I hold the view that when stuff happens, we’re all entitled to five minutes of emotion.
As the just held election was an exceptionally large and malodorous pile of… stuff, I’ve had to give myself a couple of weeks.
But, finally, equanimity has been regained, although it wasn’t easy, even if the outcome was anticipated.
What helped was learning of American research that goes some way to explaining what happens here.
First, there is a widely promoted – and widely held – view of the US that it’s basically made up of two warring camps, the Right and the Left.
The research tells us the reality is that the majority of Americans are ” moderate, pragmatic, fiscal centrists”, In other words, most Americans agree on fiscal issues.
They support medicaid, social safety nets, fair taxation, etc, and they tend to belt any party/candidate that moves too far from the centre on fiscal policy.
But they, shall we say, vigorously, disagree on a bunch of peripheral issues, like whether people and dinosaurs walked the earth at the same time, and whether or not there’s a link between the country being awash with guns and the fact that 100 times more Americans are killed by guns than all of Europe plus the UK, which adds up to about the same population size.
In other words, they hate each other over the stuff the rest of the world thinks is a no brainer, but agree on fiscal policy.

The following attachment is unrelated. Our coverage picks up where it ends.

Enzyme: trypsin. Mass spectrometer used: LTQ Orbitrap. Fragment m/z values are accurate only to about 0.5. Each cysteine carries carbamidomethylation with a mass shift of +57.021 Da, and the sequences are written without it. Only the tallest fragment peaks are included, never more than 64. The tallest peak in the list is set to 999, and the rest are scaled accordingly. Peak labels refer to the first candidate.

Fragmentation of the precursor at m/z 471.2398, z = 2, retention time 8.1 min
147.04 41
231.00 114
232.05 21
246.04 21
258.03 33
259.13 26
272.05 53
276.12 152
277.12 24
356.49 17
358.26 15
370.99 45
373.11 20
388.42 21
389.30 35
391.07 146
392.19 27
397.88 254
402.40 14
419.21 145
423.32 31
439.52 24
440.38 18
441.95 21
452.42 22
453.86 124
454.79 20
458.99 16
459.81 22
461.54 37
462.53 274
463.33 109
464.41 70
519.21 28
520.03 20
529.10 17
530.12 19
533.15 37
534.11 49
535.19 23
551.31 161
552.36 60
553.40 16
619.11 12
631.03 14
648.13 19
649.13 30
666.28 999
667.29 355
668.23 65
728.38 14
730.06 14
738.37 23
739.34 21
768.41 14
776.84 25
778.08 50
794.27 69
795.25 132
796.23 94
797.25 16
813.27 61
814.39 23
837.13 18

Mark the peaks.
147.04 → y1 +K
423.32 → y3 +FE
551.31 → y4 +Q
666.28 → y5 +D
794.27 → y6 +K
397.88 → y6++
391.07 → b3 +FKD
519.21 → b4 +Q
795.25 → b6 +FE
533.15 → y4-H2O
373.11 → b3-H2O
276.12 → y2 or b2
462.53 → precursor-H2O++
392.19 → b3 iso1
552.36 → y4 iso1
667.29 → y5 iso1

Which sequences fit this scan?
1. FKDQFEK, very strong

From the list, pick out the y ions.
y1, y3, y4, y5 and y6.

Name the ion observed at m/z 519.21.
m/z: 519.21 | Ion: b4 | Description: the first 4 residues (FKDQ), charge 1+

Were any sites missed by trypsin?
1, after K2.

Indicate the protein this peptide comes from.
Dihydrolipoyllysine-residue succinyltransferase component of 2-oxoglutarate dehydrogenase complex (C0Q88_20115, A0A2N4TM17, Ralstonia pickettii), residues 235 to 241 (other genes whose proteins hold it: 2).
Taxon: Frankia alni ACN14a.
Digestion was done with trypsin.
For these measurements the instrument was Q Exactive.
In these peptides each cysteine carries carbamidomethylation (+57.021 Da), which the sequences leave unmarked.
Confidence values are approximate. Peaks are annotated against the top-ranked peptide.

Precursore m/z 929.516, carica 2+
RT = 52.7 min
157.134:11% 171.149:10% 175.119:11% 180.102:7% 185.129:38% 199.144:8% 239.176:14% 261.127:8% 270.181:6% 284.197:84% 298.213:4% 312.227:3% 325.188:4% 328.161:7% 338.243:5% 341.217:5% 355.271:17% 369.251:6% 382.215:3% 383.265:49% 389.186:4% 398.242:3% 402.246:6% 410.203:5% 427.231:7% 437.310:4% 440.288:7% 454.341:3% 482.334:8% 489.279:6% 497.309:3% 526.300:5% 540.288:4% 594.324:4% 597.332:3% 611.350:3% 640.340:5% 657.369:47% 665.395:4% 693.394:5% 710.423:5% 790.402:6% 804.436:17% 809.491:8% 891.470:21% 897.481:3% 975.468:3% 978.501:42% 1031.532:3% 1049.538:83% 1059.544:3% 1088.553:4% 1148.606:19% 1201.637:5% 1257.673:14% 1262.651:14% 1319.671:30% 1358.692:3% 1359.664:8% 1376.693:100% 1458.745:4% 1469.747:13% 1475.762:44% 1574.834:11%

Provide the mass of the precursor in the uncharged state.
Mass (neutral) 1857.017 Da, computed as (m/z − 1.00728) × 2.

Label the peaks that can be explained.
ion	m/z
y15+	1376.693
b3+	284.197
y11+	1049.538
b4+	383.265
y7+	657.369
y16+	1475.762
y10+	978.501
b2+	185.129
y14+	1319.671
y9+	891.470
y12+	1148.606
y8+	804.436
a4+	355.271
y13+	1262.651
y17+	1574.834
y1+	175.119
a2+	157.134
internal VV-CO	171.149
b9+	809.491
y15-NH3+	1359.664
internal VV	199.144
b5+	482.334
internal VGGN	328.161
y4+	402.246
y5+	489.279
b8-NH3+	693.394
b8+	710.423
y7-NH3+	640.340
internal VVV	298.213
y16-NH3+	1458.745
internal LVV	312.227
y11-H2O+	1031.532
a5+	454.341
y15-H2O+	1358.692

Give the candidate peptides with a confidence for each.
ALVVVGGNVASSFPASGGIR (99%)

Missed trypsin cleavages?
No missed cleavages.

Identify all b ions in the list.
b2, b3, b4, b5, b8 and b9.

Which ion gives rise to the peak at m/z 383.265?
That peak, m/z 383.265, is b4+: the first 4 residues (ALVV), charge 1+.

This leads to the second interesting discovery.
The US Main Stream Media, otherwise known as ‘Dickhead Central’, would have us believe that Americans are hugely party aligned and that elections are fought to win the hearts and minds of a tiny swinging voter population, often put at 2 – 5%.
The Australian version of DC would have us believe that it’s the same here.
After all, it sounds so down-to-the-wire dramatic doesn’t it. The idea just begs for breathlessness among even the least breathless young things that pass for reporters these days.
This turns out to be what’s technically known as crap. Around 40% of American voters are non party affiliated and describe themselves as swinging voters.
Now, I’m going to posit that, although there isn’t the research to prove it, the Australian electorate is pretty much the same, i.e.
- We’re moderate, pragmatic fiscal centrists who will thump fiscally extreme politicians, and
- About 40% of us are swinging voters who think fairly carefully about who we vote for. (Okay, there are a few new senators that do make me wonder, but, by and large….)
I would go a bit further and say that most Aussies are centrists on social issues as well as fiscal issues, that is, we take the idea of a fair go a bit further than the Americans.
Once I understood this, I realized that no matter how lame Abbott and his band are, they can only do so much damage in three years, and if they move too far from the centre, Aussies will thoughtfully give ‘em a slap upside of the ear.
Just as they did with Labor a couple of weeks ago.
So, when I say in the title, that we’re in good hands, I’m referring to the Aussie people, and not the Right Wing nut bags skulking behind our new PM having wet dreams about turning our beloved country in to a Milton Friedman and Ayn Rand envisioned nightmare.
Makes it all so much easier to put up with.